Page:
As regular CFZ-watchers will know, for some time Corinna has been doing a column for Animals & Men and a regular segment on On The Track... particularly about out-of-place birds and rare vagrants. There seem to be more and more bird stories from all over the world hitting the news these days so, to make room for them all - and to give them all equal and worthy coverage - she has set up this new blog to cover all things feathery and Fortean.

Sunday, 30 April 2017

Bird photography and the law

28 Apr 2017 1:49 PM

Remembering the rules when photographing nests
Wildlife photographers have a moral responsibility towards their subjects – and there are laws to consider too. Award-winning photographer Ben Andrew shares advice on taking pictures in the bird breeding season.

The accessibility of digital photography has, to an extent, turned us all into wildlife photographers. Everyone has a camera on their phone these days, and the sheer range and quality of equipment on the market, at all levels, has led to a huge upsurge in wildlife photographers in the UK in the last 10 years.

It’s great that so many people out in the countryside, enjoying wildlife and wanting to share what they see. But it’s crucial to protect birds’ interests while you’re taking photos – and protect yourself from the law especially at this time of year when millions of birds are nesting in the UK.

Wild birds and the law
All wild birds in the UK are fully protected by law.

The laws that protect birds in England, Scotland, Wales and Northern Ireland are all slightly different and it’s important to know the facts. 

'Long neck of the law' apprehends swan on A47 near Norwich

26 April 2017

A swan was given a "lift" by the "long neck of the law" after causing chaos during the morning rush hour.

The bird landed on the A47 near Norwich at about 07:00 BST and took a waddle through the traffic.

The swan kept Norfolk Police officers busy for about 40 minutes as they created a rolling roadblock to protect it, before persuading the winged wanderer into the boot of their car.

The beleaguered bird was later released safely into water nearby.


First-ever black winged kite spotted in Malta

Saturday, April 15, 2017, 12:06

Hunters record another rare bird
Two rare birds have been spotted in Malta - one by an activists' group and the other, ironically, reported by a hunters' organisation.

The Committee Against Bird Slaughter (CABS) said it had recorded the first-ever official record of a black-winged kite for the Maltese islands. 

The rare bird was sighted by a CABS team yesterday afternoon close to the Verdala Palace in Buskett just six hours after the end of the spring hunting season. 

The German activists followed the bird for half an hour but then lost visual contact after the kite flew off in the direction of Siggiewi. Before it disappeared the birdwatchers managed to film the bird for a few seconds.

CABS said that the observation has been reported to the Maltese Rarities Committee for birds.

The black-winged kite, the size of a small falcon, is a species primarily of open land and semi-deserts in sub-Saharan Africa and tropical Asia. In Europe, the bird breeds only in Spain, Portugal and South-west France.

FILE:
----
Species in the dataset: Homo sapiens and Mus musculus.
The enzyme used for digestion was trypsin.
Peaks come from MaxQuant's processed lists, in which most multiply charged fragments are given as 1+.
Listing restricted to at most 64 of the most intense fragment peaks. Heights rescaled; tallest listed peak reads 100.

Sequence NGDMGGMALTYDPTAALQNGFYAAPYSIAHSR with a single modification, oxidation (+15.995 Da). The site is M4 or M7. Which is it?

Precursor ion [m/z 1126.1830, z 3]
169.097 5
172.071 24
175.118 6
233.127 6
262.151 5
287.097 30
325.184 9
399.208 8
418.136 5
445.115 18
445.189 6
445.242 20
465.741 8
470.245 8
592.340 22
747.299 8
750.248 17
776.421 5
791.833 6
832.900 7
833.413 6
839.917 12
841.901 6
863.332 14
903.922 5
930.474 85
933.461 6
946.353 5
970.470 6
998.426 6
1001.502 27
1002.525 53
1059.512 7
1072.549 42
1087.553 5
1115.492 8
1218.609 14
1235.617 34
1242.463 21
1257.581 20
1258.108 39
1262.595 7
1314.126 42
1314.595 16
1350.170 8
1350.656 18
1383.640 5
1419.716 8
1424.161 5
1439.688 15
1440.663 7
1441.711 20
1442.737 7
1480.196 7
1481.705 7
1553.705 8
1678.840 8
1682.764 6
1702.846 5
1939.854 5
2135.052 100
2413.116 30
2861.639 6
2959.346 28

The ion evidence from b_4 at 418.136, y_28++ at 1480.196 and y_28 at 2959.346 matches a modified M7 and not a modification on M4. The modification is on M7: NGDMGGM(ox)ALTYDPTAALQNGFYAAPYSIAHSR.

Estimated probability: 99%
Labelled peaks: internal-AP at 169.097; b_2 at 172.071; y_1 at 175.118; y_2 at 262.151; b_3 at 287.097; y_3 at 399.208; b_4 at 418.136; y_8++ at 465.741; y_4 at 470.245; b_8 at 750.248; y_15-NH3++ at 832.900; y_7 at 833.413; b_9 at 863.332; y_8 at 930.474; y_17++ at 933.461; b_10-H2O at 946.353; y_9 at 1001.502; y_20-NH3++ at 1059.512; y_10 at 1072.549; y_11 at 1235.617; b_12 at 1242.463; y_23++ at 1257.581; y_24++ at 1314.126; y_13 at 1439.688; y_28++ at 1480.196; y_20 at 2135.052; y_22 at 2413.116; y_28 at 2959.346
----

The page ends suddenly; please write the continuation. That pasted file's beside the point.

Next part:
Meanwhile, the Kaccaturi San Ubertu said a member had sighted and photographed a rare bird - the pale-throated black-eared wheatear.

Although it is a common migrant in spring and autumn, the pale-throated race is a scarce migrant since it is seen mainly Spain, Portugal and Morocco, with some records in France. It has been scarcely recorded in the past in Malta.

KSU encouraged its members to keep an eye on all migrating birds and report any unusual sightings.

Friday, 28 April 2017

Shhhhh: small, 'secretive' birds transferred back to Porirua wetland

Image result for fernbirdYou might have more chance of hearing Porirua's newest residents than actually seeing them.

A group of "secretive" and at-risk native birds has been re-introduced into Pauatahanui Wildlife Reserve, a habitat they last occupied in the 1980s.

In the first transfer of its kind, about 25 Fernbirds - named for their distinctive tail - were transferred from Taranaki last week, Department of Conservation ranger Lee Barry said.

"They're quite secretive, they act like little mice," she said.

Would-be bird spotters should listen for the bird's distinctive call, a "u-tick" sound given as a duet by members of a pair, she said.

The birds, who look like tiny sparrows with long ragged tails, burrow through dense ground vegetation and were rarely seen by people.

"They also don't fly very well so people should look just above the vegetation which is where they sometimes flutter along."

Apart from a "couple of birds hanging about" in estuaries at Waikanae and Foxton, the breed had been largely absent from the lower North Island.

"In the 1980s there were still a few living at Pauatahanui but a fire destroyed the last of their habitat and the poor little guys had a hard time after that."

The birds were packed into individual carriers stuffed full of grasses to make the long trip south in the experimental move.

Barry said the environment the birds had come from was different to Porirua's so the tiny creatures might not stick around.


RSPB opens hotline to locate the UK's rarest breeding birds of prey

Last modified: 28 April 2017

The RSPB is encouraging farmers, birdwatchers and walkers to keep a look out for Montagu’s harriers, the UK’s rarest breeding bird of prey, as they begin this year’s breeding season.

In 2016, five pairs of Montagu’s harrier are known to have nested in England (in Norfolk and SW England). It is essential that the small number of breeding attempts made this year are identified and protected from accidental damage, disturbance or persecution to give these magnificent birds the best possible chance.

Data from tracked individuals has shown that these special birds spend the winter in Senegal, West Africa. In 2014, an adult male Montagu’s harrier, named Mark, was tagged in South West England allowing the RSPB to follow the migration route these birds of prey take for the first time.

The core population of Montagu’s harrier usually returns to the same nesting areas each year. The RSPB has been working successfully with these landowners for more than 30 years; however, it is important that any new or unknown nests are located.